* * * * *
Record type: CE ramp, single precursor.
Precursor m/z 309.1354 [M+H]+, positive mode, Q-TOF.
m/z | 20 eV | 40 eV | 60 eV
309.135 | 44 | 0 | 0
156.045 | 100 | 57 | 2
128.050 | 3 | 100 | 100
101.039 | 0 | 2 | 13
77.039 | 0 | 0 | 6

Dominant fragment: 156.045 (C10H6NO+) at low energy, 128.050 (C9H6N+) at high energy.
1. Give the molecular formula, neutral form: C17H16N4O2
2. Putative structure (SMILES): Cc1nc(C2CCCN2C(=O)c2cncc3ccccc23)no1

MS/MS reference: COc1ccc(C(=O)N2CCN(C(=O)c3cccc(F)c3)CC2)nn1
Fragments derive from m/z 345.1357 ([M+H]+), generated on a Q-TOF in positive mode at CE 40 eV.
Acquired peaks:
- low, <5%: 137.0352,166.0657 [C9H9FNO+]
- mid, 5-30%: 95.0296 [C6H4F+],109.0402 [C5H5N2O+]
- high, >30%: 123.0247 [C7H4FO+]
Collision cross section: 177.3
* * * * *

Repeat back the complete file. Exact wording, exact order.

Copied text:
Record type: CE ramp, single precursor.
Precursor m/z 309.1354 [M+H]+, positive mode, Q-TOF.
m/z | 20 eV | 40 eV | 60 eV
309.135 | 44 | 0 | 0
156.045 | 100 | 57 | 2
128.050 | 3 | 100 | 100
101.039 | 0 | 2 | 13
77.039 | 0 | 0 | 6

Dominant fragment: 156.045 (C10H6NO+) at low energy, 128.050 (C9H6N+) at high energy.
1. Give the molecular formula, neutral form: C17H16N4O2
2. Putative structure (SMILES): Cc1nc(C2CCCN2C(=O)c2cncc3ccccc23)no1

MS/MS reference: COc1ccc(C(=O)N2CCN(C(=O)c3cccc(F)c3)CC2)nn1
Fragments derive from m/z 345.1357 ([M+H]+), generated on a Q-TOF in positive mode at CE 40 eV.
Acquired peaks:
- low, <5%: 137.0352,166.0657 [C9H9FNO+]
- mid, 5-30%: 95.0296 [C6H4F+],109.0402 [C5H5N2O+]
- high, >30%: 123.0247 [C7H4FO+]
Collision cross section: 177.3